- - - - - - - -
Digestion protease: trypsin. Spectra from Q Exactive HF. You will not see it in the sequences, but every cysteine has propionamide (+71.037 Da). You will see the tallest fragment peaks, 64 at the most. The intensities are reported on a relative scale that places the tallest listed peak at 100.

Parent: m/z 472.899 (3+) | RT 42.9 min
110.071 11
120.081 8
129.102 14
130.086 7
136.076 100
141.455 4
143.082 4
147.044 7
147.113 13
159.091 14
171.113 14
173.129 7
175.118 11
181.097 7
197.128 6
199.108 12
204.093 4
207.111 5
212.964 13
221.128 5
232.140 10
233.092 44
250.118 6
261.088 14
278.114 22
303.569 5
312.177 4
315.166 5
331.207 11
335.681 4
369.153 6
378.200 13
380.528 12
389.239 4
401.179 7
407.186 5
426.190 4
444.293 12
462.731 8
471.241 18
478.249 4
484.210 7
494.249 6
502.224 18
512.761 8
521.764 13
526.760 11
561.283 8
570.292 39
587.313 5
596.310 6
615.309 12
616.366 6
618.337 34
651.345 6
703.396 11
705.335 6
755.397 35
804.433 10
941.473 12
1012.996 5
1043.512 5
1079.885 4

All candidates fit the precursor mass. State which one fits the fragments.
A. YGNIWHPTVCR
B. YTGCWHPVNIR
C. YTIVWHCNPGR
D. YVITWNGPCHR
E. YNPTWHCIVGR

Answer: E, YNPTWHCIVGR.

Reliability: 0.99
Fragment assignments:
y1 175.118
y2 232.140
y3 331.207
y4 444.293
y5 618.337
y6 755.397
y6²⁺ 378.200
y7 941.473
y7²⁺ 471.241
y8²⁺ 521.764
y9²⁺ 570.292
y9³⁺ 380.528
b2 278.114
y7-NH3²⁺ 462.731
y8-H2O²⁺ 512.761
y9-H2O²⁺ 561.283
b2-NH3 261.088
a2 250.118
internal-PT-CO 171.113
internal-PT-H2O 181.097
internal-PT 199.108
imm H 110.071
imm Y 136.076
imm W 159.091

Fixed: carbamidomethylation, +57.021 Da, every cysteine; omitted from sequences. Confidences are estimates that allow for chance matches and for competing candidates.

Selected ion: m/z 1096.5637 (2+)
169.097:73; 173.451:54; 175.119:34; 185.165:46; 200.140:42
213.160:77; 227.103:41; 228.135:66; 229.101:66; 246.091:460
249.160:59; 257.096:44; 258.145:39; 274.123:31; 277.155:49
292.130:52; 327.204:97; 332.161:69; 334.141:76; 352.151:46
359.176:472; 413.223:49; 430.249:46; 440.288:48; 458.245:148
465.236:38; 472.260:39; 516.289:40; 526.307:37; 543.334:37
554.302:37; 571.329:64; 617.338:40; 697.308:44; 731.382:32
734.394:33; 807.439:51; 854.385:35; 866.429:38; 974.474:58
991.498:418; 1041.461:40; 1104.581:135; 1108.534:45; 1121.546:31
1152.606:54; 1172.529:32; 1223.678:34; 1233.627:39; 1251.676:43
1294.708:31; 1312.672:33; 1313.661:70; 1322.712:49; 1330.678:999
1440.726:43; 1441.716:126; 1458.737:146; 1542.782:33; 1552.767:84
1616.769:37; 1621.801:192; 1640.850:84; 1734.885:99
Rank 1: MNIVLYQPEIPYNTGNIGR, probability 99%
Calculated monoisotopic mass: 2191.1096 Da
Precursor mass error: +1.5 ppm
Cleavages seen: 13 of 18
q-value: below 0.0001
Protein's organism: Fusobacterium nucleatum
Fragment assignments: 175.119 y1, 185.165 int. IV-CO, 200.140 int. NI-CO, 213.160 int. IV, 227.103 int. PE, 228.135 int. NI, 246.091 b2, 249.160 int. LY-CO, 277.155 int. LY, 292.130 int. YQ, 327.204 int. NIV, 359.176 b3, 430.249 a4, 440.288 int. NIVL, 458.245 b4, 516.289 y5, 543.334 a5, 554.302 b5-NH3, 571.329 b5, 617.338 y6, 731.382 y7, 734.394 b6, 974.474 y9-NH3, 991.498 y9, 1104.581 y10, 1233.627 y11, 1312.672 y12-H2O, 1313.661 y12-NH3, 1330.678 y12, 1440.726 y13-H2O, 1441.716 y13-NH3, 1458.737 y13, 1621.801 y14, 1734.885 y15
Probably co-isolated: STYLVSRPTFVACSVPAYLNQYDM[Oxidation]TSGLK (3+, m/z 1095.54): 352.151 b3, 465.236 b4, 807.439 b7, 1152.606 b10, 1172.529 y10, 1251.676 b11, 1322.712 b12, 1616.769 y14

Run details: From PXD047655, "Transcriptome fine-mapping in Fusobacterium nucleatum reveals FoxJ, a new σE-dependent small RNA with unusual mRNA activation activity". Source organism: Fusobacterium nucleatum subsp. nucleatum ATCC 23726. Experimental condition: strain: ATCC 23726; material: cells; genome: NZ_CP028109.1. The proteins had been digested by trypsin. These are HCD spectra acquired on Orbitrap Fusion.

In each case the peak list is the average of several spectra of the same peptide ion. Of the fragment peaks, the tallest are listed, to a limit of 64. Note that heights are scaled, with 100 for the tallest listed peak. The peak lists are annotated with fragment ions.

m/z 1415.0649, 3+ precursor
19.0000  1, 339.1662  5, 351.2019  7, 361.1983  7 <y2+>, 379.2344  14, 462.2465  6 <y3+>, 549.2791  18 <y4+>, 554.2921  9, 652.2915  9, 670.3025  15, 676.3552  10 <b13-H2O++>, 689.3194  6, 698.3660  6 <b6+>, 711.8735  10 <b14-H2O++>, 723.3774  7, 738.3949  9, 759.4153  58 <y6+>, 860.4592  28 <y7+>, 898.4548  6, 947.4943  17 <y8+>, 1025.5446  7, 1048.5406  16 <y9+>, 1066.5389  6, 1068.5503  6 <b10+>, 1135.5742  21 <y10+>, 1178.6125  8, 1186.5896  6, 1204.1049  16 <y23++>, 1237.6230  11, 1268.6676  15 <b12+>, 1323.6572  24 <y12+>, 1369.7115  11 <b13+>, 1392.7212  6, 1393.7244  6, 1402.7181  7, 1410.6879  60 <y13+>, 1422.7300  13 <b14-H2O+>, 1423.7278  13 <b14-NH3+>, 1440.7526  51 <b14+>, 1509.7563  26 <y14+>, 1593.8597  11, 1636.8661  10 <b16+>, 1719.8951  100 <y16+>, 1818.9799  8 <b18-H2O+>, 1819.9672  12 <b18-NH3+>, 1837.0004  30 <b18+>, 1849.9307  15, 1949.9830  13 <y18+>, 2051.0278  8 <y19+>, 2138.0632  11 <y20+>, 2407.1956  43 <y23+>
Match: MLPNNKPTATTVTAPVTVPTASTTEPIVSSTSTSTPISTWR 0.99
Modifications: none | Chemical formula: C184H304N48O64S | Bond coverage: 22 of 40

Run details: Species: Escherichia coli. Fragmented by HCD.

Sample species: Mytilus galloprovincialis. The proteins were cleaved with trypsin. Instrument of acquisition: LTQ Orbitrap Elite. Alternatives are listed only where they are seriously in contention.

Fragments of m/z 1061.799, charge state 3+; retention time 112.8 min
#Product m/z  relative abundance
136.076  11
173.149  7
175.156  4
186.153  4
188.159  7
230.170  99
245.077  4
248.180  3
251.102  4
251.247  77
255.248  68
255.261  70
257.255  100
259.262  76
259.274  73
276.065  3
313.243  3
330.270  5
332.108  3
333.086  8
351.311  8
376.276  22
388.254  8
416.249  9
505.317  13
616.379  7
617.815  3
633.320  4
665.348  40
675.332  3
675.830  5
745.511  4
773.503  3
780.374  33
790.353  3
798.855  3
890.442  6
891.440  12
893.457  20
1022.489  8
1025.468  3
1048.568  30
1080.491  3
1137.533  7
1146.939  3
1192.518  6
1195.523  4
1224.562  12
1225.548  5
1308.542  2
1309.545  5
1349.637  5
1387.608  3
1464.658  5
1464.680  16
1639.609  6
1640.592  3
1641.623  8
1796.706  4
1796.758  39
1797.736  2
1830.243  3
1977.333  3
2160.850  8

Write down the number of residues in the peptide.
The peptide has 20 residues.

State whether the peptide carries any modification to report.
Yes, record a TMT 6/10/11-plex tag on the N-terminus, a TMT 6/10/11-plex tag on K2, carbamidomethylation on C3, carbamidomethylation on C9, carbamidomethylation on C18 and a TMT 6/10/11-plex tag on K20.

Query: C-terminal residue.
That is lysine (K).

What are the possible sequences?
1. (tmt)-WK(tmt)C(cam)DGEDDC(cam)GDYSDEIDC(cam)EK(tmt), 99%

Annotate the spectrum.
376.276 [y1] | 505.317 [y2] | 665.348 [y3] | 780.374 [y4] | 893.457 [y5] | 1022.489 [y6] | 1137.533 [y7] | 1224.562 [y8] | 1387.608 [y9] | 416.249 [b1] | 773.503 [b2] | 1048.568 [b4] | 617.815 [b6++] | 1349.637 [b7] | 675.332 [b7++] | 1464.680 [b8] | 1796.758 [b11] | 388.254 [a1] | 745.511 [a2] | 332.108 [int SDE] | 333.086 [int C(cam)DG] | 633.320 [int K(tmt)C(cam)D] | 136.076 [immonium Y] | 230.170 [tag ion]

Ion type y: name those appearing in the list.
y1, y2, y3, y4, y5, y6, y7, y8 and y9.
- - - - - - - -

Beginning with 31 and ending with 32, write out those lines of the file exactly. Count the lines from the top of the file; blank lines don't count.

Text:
331.207 11
335.681 4